Couple are jailed after blaze that killed son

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The Independent Online
A couple who started a fire which killed their 21-month-old son were both jailed yesterday. The blaze also seriously injured their second child, a baby boy.

Michael Cunningham, 27, was sentenced to seven years and his girlfriend, Amanda McKenna, 20, to five years after they admitted the manslaughter of their son Jim. Cunningham also received four years and McKenna three years, to run concurrently, for causing grievous bodily harm to the other child, six-month-old Billy.

Leeds Crown Court heard that Cunningham, classed as mildly mentally handicapped, and McKenna, who also has a very low IQ, started fires at houses they occupied in South Parkway, Seacroft, Leeds, to get compensation to pay off debts, some the result of gambling.

The final fire, on 2 October 1994, got out of hand and the couple jumped out of a bedroom window, leaving their children behind. Both boys were rescued by a fireman, but Jim died 10 days later after suffering 60 per cent burns.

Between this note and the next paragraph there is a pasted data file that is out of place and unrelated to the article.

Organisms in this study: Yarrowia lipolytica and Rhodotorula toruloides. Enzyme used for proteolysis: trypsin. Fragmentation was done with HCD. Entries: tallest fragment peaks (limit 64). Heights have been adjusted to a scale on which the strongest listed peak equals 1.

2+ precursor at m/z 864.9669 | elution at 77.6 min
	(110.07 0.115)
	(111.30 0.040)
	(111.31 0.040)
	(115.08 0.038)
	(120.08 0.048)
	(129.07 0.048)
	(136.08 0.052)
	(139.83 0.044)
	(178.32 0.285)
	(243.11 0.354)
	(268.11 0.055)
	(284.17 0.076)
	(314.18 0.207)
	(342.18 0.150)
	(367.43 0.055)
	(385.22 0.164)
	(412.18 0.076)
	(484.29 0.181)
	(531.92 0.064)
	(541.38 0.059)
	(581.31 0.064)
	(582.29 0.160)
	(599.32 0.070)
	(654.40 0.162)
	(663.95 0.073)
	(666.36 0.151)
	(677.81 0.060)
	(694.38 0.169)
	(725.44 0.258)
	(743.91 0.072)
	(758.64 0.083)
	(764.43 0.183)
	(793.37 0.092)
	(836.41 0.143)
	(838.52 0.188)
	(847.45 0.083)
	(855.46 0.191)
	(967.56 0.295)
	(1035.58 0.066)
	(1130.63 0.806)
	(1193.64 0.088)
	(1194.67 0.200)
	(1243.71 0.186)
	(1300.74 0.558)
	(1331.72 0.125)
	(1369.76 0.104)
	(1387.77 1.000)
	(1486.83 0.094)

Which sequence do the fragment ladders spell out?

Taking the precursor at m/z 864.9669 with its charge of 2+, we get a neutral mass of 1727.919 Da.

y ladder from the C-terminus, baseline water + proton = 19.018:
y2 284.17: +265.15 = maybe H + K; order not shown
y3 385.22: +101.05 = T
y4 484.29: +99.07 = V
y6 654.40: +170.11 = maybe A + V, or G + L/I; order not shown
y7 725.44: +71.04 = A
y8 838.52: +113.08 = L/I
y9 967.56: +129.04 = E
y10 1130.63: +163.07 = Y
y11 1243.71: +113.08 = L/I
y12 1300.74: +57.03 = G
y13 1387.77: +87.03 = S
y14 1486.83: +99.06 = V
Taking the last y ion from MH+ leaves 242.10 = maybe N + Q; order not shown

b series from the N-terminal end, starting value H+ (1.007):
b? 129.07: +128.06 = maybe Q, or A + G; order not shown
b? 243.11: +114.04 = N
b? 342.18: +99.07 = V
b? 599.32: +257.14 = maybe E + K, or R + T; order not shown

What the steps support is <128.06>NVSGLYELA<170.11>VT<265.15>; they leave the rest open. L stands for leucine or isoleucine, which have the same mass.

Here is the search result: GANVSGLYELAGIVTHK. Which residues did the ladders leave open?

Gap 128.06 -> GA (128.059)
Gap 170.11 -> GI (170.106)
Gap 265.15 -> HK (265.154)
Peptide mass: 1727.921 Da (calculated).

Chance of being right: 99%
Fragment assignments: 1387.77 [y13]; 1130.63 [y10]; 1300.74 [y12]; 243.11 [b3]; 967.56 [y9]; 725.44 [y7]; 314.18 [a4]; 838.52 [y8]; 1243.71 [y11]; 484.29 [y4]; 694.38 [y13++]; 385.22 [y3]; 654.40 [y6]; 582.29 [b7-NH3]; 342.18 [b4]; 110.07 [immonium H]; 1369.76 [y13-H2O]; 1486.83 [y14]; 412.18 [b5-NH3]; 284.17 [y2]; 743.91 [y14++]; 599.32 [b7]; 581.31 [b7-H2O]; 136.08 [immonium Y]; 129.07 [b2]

Billy survived, but is now believed to have brain damage. He is in long- term foster care with his baby sister, Mandy, born while McKenna was on remand. The couple finally confessed to the fires in police interviews, but initially pleaded not guilty in court.

The pair only changed their pleas on Monday, the fourth day of the trial. Cunningham had told police: "My intention when I lit that match was to get the kids out. It caught up too quickly. I didn't want to leave them, but it was an accident."

At first, the couple blamed the fires on a vendetta against them because they were Irish. McKenna even wrote a series of notes containing threats.

James Stewart QC, defending Cunningham, said if the couple had not received pounds 1,000 in compensation from the DSS after starting a fire in February 1994, the tragedy may not have happened. He said: "Two wholly inadequate people got completely out of their depth. Neither of them was bright enough to appreciate the extent of the risk. The last thing they wanted was for their children to be hurt, let alone killed."

Brian Walsh QC, defending McKenna, said she had experienced a wretched life and had been pregnant six times by the time she was 20.

He added: "The effects upon her of all this have been devastating."

Mr Justice Kennedy said McKenna would receive a shorter sentence because she was so young and had lost her children.